alpha mask indicates transparency greater than 50%.   The  color
          of  those pixels is that specified by the -alphacolor option, or
          black by default.

          To do this, ppmtogif creates an entry in  the  GIF  colormap  in
          addition  to  the  entries  for  colors that are actually in the
          image.  It marks that colormap entry  as  transparent  and  uses
          that  colormap index in the output image to create a transparent

          The alpha image must be the same dimensions as the input  image,
          but  may  have  any  maxval.  White means opaque and black means

          You cannot specify both -transparent and -alpha.

          See -alpha.

   -comment text
          Include a comment in the GIF  output  with  comment  text  text.
          Without this option, there are no comments in the output.

   -nolzw This option causes the GIF output, and thus ppmtogif, not to use
          LZW (Lempel-Ziv) compression.  As a result, the  image  file  is
          larger  and no royalties are owed to the holder of the patent on
          LZW.  See the section LICENSE below.

          LZW is a method for  combining  the  information  from  multiple
          pixels into a single GIF code.  With the -nolzw option, ppmtogif
          creates one  GIF  code  per  pixel,  so  it  is  not  doing  any
          compression  and  not  using  LZW.   However,  any  GIF decoder,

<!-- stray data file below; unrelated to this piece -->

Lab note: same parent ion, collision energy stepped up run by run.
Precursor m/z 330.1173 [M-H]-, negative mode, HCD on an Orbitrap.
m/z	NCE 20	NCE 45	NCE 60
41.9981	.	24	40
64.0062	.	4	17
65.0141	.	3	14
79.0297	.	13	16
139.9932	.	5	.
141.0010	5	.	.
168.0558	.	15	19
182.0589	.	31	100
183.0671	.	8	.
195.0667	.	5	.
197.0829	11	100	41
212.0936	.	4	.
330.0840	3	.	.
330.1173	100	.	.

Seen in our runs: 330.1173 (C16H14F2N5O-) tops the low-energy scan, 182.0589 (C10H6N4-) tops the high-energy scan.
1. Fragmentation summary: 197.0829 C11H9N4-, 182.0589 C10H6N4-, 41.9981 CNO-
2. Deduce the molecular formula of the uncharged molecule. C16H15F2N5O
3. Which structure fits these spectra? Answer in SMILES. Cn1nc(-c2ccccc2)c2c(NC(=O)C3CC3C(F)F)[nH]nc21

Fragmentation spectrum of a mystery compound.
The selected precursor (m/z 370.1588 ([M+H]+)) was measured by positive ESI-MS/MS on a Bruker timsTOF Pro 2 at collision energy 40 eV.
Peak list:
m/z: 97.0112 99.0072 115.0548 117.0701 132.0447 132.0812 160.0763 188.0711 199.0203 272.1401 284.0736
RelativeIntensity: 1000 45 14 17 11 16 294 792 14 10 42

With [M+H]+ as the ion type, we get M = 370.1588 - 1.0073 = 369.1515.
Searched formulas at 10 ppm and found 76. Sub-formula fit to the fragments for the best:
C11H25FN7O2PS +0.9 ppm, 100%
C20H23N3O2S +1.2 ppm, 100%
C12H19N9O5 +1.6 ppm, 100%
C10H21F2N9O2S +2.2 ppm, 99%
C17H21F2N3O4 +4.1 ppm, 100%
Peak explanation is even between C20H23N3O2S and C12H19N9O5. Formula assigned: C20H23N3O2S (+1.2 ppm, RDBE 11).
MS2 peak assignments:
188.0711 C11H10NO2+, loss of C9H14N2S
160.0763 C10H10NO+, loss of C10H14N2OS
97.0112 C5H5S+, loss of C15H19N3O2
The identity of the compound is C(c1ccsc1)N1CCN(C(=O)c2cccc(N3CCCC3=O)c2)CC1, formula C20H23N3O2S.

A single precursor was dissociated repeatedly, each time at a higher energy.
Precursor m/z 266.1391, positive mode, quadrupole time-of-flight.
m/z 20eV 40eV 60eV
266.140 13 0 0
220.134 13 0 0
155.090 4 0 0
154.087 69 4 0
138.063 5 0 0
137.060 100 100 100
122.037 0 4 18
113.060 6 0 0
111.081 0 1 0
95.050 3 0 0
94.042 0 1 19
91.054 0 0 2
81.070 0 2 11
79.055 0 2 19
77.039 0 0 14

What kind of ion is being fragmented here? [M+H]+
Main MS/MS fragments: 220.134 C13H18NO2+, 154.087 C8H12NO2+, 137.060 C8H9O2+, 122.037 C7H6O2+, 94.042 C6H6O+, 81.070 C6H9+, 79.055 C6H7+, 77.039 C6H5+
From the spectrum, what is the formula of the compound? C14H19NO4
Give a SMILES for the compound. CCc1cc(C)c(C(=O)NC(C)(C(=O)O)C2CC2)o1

whether it uses an  LZW  decompressor  or  not,  will  correctly
          decode  this uncompressed format.  An LZW decompressor would see
          this as a particular case of LZW compression.

          Note that if someone uses an LZW decompressor such as the one in
          ppmtogif  or pretty much any graphics display program to process
          the output of ppmtogif -nolzw he is then using the  LZW  patent.
          But  the  patent  holder  has  expressed  far  less  interest in
          enforcing the patent on decoding than on encoding.


   giftopnm(1),        ppmquant(1),        pngtopnm(1),        gifsicle(1)
   <http://www.lcdf.org/gifsicle>, ppm(5).


   Based   on  GIFENCOD  by  David  Rowley  <mgardi@watdcsu.waterloo.edu>.
   Lempel-Ziv compression based on "compress".

   The non-LZW  format  is  generated  by  code  based  on  djpeg  by  the
   Independent Jpeg Group.

   Copyright (C) 1989 by Jef Poskanzer.


   If  you  use ppmtogif without the -nolzw option, you are using a patent
   on the LZW compression method which is owned  by  Unisys,  and  in  all
   probability  you  do  not  have a license from Unisys to do so.  Unisys
   typically asks $5000 for a license  for  trivial  use  of  the  patent.
   Unisys has never enforced the patent against trivial users.  The patent
   expires in 2003.